Trans fats increase your risk for developing heart disease and stroke, and is also associated with risk for developing type 2 diabetes. Trans fats will also lower your ‘good’ (HDL) cholesterol levels, and raise your ‘bad’ (LDL) cholesterol levels. You should try and steer clear of trans fats as much as you can, but let’s face it there’ll be around no matter how hard you try. Because of this we’re gonna show you some of the main foods that contain trans fats.



 Fats_8French Fries -
  This one shouldn’t come as much of a surprise, but french fries are normally pretty high in trans fats. Trans fat is created when you add hydrogen to vegetable oil, while it has been noted that most of the big fast food restaurant chains (McDonalds, Burger King, Wendy’s, etc.) have stopped using hydrogenated oil to cook their fries there are still unhealthy doses of trans fat found within their french fries.

Fats_9Basically Anything Fried - There’s not always a sure way to tell what people fry their foods with, whether it is hydrogenated oils or not, but even still fried food can contain plenty of trans fat, and should be tried to stay away from as much as possible anyways.

Fats_10Margarine - Margarine is supposed to be better for you than butter right? This was once originally thought but has recently been an abandoned way of thinking since most sticks of margarine use vegetable oil in it, but they need the hydrogen to retain their shape.

Fats_11Shortening - For those of you who don’t often cook or bake shortening is essentially lard, used to combine ingredients and bind them together. A lot of companies get away with not using many trace amounts in their foods, they make it less than .5 grams of fat, so they are legally allowed to round down and say that they have 0g of trans fat. However if you take a closer look at the ingredients you may notice shortening ingredients, which will quickly add up to unhealthy amounts of trans fat.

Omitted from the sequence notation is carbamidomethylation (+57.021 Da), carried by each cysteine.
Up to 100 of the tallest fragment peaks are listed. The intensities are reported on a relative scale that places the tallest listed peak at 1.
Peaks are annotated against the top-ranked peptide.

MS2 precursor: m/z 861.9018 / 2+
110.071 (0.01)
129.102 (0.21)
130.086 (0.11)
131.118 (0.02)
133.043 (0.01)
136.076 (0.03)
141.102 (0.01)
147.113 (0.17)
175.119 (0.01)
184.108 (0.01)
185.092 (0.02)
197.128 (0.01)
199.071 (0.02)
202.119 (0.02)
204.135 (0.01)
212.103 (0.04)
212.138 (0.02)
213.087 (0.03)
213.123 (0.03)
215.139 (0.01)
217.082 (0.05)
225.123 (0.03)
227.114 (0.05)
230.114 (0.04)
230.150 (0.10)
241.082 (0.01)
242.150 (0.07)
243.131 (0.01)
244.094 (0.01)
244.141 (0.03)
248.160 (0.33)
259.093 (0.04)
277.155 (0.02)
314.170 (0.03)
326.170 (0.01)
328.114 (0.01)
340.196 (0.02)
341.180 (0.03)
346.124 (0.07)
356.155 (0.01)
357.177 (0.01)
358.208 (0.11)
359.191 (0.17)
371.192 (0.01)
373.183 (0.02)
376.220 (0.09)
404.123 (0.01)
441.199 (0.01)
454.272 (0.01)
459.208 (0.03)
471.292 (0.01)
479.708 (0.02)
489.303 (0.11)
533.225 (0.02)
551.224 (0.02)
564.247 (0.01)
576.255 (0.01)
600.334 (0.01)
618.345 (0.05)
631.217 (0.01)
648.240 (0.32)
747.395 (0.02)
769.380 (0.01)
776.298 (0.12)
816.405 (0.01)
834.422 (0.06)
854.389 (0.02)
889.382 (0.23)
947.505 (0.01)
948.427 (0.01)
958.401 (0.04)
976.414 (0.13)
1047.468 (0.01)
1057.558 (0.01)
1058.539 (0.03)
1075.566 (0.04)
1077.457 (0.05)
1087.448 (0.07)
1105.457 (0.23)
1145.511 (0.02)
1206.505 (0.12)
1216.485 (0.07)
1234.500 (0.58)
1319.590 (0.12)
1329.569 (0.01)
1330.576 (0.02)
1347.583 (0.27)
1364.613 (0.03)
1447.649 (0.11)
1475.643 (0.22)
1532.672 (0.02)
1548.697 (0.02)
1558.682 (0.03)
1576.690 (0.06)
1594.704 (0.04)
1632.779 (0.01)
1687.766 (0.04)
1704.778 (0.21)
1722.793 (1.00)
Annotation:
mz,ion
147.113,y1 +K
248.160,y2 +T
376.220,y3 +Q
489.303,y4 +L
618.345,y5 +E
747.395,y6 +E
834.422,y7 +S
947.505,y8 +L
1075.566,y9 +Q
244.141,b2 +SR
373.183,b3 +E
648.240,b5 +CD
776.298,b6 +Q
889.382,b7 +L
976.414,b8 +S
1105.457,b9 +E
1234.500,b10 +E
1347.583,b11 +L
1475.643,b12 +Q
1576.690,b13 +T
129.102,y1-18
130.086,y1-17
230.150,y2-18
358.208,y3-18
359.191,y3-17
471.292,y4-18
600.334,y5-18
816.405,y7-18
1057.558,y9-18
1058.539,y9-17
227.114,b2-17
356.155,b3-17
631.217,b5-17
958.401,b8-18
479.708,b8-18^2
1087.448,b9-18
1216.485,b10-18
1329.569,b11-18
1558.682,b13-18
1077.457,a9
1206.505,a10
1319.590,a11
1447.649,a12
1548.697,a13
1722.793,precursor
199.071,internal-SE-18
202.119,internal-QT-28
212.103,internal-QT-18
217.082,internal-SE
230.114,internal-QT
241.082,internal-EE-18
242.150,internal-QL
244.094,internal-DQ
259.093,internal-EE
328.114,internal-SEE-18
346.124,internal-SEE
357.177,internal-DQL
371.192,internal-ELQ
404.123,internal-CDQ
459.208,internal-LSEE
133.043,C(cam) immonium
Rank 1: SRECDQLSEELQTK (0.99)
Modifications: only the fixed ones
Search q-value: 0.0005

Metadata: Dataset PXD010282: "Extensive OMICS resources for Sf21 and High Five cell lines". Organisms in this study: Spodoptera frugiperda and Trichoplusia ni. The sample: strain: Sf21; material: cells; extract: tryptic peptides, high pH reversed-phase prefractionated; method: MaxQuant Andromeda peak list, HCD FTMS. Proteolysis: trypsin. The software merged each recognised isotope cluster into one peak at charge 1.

Saturated Fats

Much like Trans fats eating saturated fats can increase your bad cholesterol as well as raise your chances for heart disease and stroke. The American Heart Association recommends that you try to eat no more than 16 grams of saturated fats per day, or roughly 140 calories should come from saturated fats. Here are some of the main foods that you should try and watch out for when talking about saturated fats.

Fats_12Butter -  Butter is absolutely loaded with saturated fats. A single stick can pack up  to 58 grams (290% of your daily value) of butter. Butter is needed for a lot of sweets out there so when you feel that sweet tooth coming on just be sure to check the nutrition facts on whatever you’re about to eat.

Fats_13Cheese - Cheese is another one of those foods that you see combined with a lot of different dishes. In just 1 slice (1 oz.) of cheddar cheese you can see about 6 grams or 30% of your daily value of saturated fat from it. Although cheese isn’t the worst thing to be eating since it contains a healthy supply of protein and calcium.

Fats_14Rendered/Processed Animal Fats - At around 40% saturated fat and found in a majority of meats these fats will get to you quick. These fats are normally added to sausages, burgers, meatballs, fried foods, and others to help hold them together and cook them.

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Fats are a key essential part of our diet, some are needed to help have the body carry out its basic functions, however it is important to know the difference between the good fats and the bad ones, keeping these simple differences in mind will help you to have a healthy diet and life. For all the important news on health and fitness keep it here at GamerFitNation!

By Damiaen Florian

Don’t Just Be Fit. Be Gamer Fit.

#BeGamerFit